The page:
Nelson’s police chief says it isn’t yet clear how the decriminalization of drug possession in B.C. will be enforced.
The federal and provincial government’s joint announcement on June 2, that an exemption would be made in B.C. for 2.5 grams of illicit drugs as of Jan. 31, 2023, included several stipulations for what is and isn’t considered a criminal offence.
The exemption says adults 18 years and older won’t be arrested or charged for personal possession up to a combined total of 2.5 grams.
But Chief Donovan Fisher of the Nelson Police Department says there’s been no guidance for what officers should do if they discover a person has more than what is allowed.
“Do the police need to carry little scales around to determine where the cutoff is? And is it 2.6 or 2.7 grams? Is the policy going to be that’s seizable and arrestable, or is there discretion built-in?”
Fisher said there’s also confusion over the federal direction that police will provide information on health and social services as well as voluntary referrals. Should the police carry an intake assessment or escort a person to the hospital?
Fisher doubts it but has not heard otherwise. Police training is among the reasons included in the federal announcement for the seven-month delay to the start of decriminalization.
“It’s not all clear as to what action the police are expected to take when running into the situation.”
The BC Association of Chiefs of Police told Black Press Media that it had originally wanted a one-gram threshold, but that it supports 2.5 grams.
B.C. Minister of Mental Health and Addictions Sheila Malcolmson told the Nelson Star there will be police who have discretion on a case-by-case basis, and characterized 2.5 grams as “a floor and not a ceiling.”
Fisher says that the description is too vague without direction for his officers.
“If somebody has five grams of cocaine, very likely they’re going to get arrested and the product is going to get seized. But 2.7 grams, OK well here we are back to the question of are the police going to be required to carry scales and then how much leeway do you give for the baggie and how much air is in the bag?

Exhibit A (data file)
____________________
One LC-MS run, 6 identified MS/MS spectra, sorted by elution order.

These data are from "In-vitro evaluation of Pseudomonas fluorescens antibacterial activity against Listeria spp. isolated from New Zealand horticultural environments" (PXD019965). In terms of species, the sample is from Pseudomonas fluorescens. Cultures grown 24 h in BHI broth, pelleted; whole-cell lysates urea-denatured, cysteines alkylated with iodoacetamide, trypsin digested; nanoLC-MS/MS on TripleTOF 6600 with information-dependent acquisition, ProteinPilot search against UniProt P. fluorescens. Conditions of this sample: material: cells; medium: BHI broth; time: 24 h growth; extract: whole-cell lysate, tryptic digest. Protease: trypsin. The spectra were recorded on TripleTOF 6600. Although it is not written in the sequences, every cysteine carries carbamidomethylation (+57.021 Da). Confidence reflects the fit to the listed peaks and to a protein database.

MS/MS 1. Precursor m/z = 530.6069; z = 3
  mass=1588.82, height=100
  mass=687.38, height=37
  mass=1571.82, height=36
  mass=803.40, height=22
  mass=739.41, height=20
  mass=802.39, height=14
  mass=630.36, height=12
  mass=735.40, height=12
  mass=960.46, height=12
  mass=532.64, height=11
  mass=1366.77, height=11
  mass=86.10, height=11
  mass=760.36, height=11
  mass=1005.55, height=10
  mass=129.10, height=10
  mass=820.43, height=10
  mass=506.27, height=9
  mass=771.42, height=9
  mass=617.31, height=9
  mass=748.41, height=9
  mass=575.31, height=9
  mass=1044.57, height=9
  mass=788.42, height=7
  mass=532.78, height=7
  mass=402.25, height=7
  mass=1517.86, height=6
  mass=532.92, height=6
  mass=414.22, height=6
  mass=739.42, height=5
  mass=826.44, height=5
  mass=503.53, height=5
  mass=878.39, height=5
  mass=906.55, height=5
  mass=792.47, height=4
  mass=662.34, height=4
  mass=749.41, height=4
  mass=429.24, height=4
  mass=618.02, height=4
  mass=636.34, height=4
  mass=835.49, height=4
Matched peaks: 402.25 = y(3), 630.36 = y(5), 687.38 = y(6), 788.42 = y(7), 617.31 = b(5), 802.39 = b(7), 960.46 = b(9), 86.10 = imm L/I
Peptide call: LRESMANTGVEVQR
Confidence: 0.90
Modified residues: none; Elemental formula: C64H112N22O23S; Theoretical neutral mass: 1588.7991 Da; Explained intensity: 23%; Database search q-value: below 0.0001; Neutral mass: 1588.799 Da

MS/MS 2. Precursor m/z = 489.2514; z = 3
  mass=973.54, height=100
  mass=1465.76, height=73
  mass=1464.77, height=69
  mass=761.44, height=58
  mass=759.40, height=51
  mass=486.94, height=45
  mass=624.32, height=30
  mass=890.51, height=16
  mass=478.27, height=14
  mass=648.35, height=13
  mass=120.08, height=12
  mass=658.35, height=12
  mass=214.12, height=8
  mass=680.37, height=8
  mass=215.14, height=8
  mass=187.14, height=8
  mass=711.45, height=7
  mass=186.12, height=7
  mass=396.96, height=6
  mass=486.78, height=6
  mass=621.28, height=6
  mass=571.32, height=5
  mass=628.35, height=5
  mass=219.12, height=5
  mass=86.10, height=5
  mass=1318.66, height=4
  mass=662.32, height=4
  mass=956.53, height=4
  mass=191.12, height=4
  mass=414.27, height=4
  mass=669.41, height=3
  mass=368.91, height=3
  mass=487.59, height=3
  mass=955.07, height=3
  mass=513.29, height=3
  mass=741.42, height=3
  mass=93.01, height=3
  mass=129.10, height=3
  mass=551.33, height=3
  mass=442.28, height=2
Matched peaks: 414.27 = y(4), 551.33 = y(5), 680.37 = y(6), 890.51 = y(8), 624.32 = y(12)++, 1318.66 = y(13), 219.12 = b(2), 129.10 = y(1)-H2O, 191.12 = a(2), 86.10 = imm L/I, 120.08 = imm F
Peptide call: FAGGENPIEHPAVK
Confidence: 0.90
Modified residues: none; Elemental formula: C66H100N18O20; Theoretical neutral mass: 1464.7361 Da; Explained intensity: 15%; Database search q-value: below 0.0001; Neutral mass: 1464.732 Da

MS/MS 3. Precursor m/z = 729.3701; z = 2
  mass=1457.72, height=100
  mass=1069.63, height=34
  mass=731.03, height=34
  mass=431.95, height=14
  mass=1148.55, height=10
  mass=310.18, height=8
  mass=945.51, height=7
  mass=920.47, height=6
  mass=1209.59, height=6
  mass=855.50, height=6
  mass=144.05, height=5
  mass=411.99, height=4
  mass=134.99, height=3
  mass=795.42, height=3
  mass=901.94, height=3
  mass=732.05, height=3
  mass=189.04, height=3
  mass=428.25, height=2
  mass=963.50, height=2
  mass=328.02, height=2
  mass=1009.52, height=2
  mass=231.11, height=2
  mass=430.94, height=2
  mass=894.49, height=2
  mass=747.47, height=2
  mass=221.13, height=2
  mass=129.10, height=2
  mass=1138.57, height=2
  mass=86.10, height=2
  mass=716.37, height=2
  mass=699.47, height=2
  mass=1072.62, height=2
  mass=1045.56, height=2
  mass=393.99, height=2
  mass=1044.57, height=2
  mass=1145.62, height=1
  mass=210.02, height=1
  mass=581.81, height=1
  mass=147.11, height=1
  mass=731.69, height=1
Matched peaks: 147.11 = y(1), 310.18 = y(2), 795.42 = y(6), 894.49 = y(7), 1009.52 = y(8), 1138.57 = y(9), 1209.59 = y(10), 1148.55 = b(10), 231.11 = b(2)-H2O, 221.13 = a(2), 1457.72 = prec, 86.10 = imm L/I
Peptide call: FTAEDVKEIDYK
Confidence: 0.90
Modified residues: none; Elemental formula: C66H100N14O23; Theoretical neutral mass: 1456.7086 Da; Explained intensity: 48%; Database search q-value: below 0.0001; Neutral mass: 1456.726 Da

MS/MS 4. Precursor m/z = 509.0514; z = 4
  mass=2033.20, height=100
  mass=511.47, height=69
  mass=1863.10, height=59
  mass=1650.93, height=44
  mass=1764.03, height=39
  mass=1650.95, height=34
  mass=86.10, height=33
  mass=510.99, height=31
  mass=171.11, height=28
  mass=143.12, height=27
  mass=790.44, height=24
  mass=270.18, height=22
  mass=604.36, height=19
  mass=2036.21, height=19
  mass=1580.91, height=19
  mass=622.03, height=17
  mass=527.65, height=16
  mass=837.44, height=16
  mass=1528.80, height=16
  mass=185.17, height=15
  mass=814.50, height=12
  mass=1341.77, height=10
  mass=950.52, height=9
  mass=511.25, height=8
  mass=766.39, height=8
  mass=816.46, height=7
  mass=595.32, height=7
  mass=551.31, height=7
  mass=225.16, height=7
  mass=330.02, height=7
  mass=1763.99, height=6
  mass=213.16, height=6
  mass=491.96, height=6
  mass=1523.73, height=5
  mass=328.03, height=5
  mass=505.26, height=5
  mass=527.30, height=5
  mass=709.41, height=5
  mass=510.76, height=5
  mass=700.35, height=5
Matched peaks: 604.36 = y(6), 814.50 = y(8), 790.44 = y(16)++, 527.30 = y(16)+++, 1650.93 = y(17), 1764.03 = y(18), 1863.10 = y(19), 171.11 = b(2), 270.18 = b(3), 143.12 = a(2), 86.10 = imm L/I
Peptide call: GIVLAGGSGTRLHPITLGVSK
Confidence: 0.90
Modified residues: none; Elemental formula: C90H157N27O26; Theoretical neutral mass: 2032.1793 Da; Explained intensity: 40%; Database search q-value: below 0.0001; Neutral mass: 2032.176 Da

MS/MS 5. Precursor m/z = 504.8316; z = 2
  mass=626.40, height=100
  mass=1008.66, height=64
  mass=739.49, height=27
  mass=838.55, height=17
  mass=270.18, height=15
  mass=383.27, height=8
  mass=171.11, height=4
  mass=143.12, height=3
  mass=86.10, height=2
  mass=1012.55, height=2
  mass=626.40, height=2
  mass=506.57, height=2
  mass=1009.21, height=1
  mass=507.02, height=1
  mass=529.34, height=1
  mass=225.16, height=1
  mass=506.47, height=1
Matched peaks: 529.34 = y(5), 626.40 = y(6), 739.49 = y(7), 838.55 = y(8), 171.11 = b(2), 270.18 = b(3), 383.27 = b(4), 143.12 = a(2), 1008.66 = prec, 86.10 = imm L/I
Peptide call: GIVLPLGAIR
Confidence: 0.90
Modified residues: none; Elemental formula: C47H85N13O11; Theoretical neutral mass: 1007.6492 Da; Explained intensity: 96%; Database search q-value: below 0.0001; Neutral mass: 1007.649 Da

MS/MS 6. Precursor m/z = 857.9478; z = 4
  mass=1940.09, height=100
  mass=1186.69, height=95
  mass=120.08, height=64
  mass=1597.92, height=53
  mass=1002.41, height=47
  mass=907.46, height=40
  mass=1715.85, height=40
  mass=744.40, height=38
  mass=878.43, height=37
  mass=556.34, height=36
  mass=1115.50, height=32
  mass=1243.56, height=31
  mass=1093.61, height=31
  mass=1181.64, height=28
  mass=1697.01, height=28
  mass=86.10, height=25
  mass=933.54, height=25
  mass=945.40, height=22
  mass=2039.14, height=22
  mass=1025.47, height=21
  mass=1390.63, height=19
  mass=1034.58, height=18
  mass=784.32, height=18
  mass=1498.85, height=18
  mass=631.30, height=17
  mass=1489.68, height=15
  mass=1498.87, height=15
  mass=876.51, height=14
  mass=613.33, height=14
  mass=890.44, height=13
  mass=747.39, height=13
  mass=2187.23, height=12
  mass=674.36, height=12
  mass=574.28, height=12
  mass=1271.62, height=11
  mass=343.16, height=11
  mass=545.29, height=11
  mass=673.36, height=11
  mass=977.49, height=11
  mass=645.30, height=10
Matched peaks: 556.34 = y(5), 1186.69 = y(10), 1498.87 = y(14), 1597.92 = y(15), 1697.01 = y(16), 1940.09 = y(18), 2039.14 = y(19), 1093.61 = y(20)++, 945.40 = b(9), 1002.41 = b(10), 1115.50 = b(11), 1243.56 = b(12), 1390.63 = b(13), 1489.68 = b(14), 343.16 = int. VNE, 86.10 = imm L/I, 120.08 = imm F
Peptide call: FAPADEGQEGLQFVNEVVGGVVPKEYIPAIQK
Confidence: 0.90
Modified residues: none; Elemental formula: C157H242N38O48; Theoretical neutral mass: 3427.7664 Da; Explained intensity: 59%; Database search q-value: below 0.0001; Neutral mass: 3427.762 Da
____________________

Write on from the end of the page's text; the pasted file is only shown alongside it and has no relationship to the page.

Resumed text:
“It can get quite ridiculous.”
One step forward, 2.5 steps back
The announcement was met with tentative praise and plenty of criticism from decriminalization advocates.
Amber Streukens, ANKORS’ harm-reduction coordinator in Nelson, said she has mixed feelings about the plan.
“It’s exciting, it’s historic, it’s groundbreaking. We’re definitely making change, it’s a move in the right direction,” said Streukens.
“However, I’m worried about those who will be left behind, specifically folks who work in remote settings, live in rural and remote locations, folks who live on reserve land, and importantly folks with substance-use dependency.”
The ministry’s core planning table, which included various harm-reduction organizations in B.C., had suggested a non-cumulative total of 4.5 grams during consultations. Groups including the Vancouver Area Network of Drug Users were then angered by the announced cumulative threshold of 2.5 grams, which they argue is too little to make an impact.
Streukens shares that concern. She thinks the plan creates a two-tier system that decriminalizes casual users but not those who suffer from substance use disorder. It also, she says, forces users to more regularly access a supply that has killed over 9,400 British Columbians since the public health emergency was declared in 2016.
“It doesn’t capture the needs of those at risk of toxic drug poisoning. It doesn’t capture the needs of those most marginalized from the drug war.”
In April, Streukens interviewed 27 people who live rurally and use drugs. She found 75 per cent of respondents bought more than 2.5 grams at one time in the previous year, 47 per cent travelled more than 50 kilometres weekly for their supply, and 63 per cent also purchased for more than one person during their trips.
These are the users, Streukens says, who the new rules don’t help.
“We have huge transportation barriers. I can’t necessarily leave community every day so I need to purchase for a few days. Folks have limited mobility and limited access to transportation.”
Last week’s announcement also did not include any changes to safe supply initiatives.
A federal government report released in March found safe supply options decreased the risk of overdoses and reliance on street drugs.
Dr. Michael Vance provides opioid agonist therapy to substance users in Nelson. The treatment, which prescribes specific amounts of opioids such as morphine or hydromorphone, reduces withdrawal and craving symptoms.
Vance says he doesn’t believe provincial health authorities are ready to support safe supply and that its efficacy is still being studied.
“It’s a bit of an unknown so a lot of doctors aren’t really comfortable with it,” said Vance. “Even doctors who are in addiction medicine aren’t doing a ton of it. [Decriminalization] is a positive first step but it really isn’t that great for the majority of the patients that I have.”
Vance’s clinic is one of only two in Nelson that offer safe supply options. He criticized Interior Health for providing safe supply in larger centres such as Kelowna or Kamloops, but not committing to programs in smaller cities.
He hopes the public becomes more active in the crisis.
“You really need to write letters and contact your health authority. … I don’t think enough people who are drug users, or family members of drug users, are actually talking to their health authorities and making official complaints.”
@tyler_harper | email@example.com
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